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May 31, 2007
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It looks like it was a false positive.

We're 7 months or so into this and testing procedures are still suspect. That's really awesome.
Couldn’t the 2nd test be a false negative? Does anyone know traditionally with these or other types of tests which side the errors are likely to come from? I’m pretty sure that my doc told me for flu you see more false negatives than false positives. But your main point stands that these tests are not that reliable.
 

cowboyinexile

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Couldn’t the 2nd test be a false negative? Does anyone know traditionally with these or other types of tests which side the errors are likely to come from? I’m pretty sure that my doc told me for flu you see more false negatives than false positives. But your main point stands that these tests are not that reliable.
First test was antigen and 2nd was PCR. The 2nd test is more reliable.

Personally I think false negatives are worse. You get a false positive but are asymptomatic that sucks for your false sense of security about getting it but after you quarantine you aren't hurting anyone. You get a false negative and are relived because you think you have a common cold but being out in public afterwards you could accidentally infect others.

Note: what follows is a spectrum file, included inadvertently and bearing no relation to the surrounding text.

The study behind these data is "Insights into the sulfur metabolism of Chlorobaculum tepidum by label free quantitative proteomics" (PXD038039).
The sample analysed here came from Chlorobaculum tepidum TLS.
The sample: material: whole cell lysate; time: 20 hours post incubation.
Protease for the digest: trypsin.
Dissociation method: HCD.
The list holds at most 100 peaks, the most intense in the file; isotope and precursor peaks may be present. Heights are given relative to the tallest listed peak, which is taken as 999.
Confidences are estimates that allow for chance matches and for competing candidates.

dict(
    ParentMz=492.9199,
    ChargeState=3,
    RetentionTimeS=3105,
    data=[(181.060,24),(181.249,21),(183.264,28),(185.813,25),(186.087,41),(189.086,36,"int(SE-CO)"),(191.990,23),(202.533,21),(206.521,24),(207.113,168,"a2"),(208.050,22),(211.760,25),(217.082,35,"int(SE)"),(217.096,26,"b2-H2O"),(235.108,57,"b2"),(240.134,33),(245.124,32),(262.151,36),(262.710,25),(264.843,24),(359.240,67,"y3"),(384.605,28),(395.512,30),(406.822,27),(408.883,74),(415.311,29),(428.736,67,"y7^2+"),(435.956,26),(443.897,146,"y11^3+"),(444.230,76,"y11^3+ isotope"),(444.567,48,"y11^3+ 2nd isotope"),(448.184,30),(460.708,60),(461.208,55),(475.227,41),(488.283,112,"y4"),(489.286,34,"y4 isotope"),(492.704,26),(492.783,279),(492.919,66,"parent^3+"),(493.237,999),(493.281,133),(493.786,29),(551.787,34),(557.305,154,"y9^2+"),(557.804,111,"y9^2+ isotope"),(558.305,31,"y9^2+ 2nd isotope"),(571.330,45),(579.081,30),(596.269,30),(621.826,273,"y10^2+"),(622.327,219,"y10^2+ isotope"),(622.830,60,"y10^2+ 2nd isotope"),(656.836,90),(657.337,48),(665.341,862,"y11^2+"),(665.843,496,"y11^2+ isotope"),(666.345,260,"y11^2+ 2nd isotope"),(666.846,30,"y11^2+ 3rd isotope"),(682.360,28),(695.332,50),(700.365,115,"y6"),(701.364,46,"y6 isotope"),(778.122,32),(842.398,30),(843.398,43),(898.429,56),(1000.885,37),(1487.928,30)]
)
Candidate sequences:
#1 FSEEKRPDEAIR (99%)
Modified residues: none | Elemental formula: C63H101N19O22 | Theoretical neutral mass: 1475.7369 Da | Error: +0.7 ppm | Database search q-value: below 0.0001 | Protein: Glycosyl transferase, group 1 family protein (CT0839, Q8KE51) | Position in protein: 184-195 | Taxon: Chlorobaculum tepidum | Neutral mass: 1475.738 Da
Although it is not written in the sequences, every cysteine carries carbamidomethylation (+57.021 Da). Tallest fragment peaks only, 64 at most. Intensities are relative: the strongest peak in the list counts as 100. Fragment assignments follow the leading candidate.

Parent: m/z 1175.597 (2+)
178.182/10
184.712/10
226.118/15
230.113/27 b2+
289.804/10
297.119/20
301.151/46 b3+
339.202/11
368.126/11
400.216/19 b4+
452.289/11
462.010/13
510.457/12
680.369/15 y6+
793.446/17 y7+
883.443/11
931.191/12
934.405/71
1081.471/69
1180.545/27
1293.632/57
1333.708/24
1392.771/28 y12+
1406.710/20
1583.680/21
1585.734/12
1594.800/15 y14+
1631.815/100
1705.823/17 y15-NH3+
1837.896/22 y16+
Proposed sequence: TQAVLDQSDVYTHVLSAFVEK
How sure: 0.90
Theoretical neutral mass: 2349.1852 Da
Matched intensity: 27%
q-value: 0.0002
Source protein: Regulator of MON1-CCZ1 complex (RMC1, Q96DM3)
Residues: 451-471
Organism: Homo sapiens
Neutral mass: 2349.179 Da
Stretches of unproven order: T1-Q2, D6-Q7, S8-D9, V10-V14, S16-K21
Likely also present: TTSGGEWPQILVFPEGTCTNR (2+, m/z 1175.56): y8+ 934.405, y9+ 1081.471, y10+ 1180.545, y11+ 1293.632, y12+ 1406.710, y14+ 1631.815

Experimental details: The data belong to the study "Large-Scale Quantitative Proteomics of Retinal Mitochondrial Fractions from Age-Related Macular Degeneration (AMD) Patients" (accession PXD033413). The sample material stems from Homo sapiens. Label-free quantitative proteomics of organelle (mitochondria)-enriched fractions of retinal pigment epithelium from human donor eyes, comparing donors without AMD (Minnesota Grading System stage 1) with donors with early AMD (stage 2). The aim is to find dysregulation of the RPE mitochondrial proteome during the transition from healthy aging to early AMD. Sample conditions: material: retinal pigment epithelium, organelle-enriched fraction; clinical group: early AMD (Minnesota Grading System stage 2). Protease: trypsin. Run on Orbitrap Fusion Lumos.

I guess the important thing is to continue to take precautions no matter what. Wear a mask, social distance, and wash your hands.
 
May 31, 2007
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First test was antigen and 2nd was PCR. The 2nd test is more reliable.

Personally I think false negatives are worse. You get a false positive but are asymptomatic that sucks for your false sense of security about getting it but after you quarantine you aren't hurting anyone. You get a false negative and are relived because you think you have a common cold but being out in public afterwards you could accidentally infect others.

I guess the important thing is to continue to take precautions no matter what. Wear a mask, social distance, and wash your hands.
Ah, that makes sense. Thanks.
 

wrenhal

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Funny how when it comes to mask mandates everyone is ready to dump the in the harbor in the name of personal freedom, but the same all the sudden become big government statists when a new, life saving med comes on the market, which might help get us past the need for masks.